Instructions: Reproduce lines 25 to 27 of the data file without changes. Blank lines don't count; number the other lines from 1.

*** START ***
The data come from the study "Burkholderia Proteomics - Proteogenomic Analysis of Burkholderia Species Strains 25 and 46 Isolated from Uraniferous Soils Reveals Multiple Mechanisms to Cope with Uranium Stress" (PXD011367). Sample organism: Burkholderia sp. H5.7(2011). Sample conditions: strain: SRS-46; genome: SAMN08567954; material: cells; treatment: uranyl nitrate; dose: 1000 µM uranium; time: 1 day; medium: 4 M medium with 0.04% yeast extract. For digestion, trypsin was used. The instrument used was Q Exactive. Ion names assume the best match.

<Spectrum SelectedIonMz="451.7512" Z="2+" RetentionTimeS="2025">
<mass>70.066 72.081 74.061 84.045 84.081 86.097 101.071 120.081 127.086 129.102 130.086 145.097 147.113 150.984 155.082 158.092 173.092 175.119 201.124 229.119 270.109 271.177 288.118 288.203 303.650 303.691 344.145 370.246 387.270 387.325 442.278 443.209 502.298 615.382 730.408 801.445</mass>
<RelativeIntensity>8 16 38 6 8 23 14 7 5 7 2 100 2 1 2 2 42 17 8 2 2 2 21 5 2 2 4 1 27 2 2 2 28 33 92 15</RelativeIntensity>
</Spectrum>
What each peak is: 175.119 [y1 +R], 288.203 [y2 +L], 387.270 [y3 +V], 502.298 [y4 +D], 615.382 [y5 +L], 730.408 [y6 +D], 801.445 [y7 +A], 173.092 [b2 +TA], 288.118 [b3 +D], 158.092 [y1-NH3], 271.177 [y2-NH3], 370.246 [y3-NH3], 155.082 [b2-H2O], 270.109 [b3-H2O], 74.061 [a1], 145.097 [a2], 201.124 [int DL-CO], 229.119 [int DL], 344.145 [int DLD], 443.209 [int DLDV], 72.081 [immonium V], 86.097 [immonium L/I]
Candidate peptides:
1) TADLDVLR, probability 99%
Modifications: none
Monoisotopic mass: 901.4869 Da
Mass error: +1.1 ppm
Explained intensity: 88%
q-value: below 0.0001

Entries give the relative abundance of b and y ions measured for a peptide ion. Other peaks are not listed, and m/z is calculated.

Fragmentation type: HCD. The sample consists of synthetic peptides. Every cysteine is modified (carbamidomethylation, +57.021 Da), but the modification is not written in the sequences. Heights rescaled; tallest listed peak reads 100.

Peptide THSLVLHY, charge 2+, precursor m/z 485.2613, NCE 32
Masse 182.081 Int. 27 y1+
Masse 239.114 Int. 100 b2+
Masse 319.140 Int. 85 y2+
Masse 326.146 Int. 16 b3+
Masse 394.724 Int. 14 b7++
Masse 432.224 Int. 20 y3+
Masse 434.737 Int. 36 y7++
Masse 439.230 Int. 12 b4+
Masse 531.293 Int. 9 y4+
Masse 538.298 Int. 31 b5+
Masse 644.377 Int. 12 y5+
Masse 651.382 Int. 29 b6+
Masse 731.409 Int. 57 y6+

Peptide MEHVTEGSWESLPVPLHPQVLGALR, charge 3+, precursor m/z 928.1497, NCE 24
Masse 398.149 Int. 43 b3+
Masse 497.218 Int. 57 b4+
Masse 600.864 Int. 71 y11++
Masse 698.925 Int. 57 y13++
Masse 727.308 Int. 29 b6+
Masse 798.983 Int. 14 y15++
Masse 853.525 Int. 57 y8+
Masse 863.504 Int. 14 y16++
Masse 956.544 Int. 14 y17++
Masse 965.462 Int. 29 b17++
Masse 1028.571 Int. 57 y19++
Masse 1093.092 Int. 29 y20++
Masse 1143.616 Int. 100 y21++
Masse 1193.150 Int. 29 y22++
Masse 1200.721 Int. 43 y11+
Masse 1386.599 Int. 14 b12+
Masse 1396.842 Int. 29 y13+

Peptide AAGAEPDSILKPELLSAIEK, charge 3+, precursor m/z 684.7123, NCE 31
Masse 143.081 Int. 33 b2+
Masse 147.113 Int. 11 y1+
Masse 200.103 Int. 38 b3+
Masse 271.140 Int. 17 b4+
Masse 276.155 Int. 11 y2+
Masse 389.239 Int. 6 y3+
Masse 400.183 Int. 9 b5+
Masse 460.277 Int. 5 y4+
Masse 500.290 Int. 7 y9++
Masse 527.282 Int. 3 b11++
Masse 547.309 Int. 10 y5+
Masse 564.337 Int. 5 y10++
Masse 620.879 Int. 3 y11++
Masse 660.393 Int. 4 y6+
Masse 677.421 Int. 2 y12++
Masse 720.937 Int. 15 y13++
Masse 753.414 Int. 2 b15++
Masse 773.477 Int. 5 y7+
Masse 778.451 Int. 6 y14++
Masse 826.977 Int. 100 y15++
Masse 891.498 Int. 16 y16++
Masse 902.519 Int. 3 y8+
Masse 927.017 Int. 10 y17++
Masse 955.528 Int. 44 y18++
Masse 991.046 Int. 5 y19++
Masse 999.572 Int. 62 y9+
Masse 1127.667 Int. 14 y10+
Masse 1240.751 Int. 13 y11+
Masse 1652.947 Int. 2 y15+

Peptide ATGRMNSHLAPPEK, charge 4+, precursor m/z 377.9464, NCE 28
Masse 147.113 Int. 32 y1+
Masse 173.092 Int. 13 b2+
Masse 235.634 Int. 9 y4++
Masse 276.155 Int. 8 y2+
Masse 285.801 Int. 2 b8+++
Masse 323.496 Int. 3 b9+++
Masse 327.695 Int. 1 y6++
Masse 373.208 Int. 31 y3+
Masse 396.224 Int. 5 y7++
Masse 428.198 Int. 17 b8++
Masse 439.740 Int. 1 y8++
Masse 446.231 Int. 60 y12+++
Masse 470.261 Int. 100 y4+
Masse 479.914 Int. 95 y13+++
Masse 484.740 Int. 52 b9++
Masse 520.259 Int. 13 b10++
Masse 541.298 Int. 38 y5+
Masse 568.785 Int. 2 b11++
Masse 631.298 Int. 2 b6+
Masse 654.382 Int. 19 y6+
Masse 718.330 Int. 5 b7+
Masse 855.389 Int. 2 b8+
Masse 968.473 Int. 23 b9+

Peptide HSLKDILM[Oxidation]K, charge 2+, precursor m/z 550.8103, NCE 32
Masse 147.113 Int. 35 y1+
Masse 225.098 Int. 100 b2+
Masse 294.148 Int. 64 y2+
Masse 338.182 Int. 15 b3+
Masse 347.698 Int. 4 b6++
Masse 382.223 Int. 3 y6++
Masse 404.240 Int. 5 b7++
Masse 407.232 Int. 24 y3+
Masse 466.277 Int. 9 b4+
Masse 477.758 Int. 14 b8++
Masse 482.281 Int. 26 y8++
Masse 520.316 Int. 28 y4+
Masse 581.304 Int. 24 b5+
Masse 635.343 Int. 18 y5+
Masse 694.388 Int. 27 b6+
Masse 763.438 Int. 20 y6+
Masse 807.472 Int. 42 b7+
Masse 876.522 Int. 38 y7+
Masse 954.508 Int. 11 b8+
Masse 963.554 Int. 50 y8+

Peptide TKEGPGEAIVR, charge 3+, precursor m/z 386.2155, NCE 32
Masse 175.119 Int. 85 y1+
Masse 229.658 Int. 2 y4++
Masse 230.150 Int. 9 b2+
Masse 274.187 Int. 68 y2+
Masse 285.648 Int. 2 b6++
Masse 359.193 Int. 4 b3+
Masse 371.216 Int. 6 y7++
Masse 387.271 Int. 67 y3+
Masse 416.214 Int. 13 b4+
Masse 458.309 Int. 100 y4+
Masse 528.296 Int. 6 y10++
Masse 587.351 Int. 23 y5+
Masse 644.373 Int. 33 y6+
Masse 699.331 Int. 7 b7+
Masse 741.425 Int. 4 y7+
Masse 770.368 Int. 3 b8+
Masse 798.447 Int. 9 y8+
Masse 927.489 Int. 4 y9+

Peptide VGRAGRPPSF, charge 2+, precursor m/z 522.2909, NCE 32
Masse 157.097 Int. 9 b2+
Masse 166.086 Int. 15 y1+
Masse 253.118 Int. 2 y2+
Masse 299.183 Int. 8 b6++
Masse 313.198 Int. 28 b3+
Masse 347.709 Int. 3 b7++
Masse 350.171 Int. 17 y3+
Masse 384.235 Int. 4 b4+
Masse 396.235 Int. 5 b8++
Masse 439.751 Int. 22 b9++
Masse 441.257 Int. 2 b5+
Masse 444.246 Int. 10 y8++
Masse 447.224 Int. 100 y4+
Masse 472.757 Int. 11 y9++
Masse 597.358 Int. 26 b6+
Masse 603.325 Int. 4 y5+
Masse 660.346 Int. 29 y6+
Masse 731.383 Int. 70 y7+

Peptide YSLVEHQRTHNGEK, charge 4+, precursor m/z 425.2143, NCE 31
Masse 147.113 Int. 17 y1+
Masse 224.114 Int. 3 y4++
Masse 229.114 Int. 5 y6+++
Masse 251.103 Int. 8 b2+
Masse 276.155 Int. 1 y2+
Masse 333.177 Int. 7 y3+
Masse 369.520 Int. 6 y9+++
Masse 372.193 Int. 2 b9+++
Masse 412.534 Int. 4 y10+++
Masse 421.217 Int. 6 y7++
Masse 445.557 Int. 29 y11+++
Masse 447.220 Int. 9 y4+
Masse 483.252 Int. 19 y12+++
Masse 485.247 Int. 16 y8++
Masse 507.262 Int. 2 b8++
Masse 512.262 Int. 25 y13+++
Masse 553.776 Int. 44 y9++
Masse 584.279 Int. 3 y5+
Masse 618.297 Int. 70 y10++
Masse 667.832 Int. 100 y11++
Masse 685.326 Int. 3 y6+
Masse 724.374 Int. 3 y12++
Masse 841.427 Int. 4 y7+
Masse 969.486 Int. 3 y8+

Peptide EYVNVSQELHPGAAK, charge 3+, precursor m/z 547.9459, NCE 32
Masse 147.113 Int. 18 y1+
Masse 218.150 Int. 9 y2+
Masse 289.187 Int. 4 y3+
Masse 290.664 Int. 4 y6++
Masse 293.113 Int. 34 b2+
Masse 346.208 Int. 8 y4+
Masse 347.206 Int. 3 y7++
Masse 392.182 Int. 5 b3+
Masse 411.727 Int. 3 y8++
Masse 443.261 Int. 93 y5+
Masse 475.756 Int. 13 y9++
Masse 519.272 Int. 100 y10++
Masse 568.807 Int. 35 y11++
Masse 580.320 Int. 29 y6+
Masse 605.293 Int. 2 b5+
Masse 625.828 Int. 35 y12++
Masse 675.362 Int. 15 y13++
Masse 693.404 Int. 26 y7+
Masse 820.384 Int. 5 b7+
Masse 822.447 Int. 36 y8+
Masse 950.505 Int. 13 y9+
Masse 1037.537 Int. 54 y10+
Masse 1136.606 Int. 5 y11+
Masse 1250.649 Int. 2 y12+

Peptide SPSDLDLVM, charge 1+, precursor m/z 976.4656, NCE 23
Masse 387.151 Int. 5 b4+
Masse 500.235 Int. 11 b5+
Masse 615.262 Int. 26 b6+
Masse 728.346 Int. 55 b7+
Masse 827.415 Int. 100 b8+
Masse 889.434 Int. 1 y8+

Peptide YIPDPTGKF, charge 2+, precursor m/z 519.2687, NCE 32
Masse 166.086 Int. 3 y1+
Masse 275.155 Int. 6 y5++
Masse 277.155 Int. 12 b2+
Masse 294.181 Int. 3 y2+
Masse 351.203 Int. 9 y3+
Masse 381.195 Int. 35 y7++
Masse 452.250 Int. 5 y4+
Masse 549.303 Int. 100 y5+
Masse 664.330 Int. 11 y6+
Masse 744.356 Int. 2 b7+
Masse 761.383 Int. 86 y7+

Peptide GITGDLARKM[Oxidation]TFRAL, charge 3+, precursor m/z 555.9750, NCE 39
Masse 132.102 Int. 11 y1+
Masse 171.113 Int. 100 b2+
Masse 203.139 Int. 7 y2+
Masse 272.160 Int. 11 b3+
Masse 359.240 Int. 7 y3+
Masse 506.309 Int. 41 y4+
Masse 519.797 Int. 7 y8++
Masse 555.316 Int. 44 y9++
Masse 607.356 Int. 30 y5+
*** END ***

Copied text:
Masse 531.293 Int. 9 y4+
Masse 538.298 Int. 31 b5+
Masse 644.377 Int. 12 y5+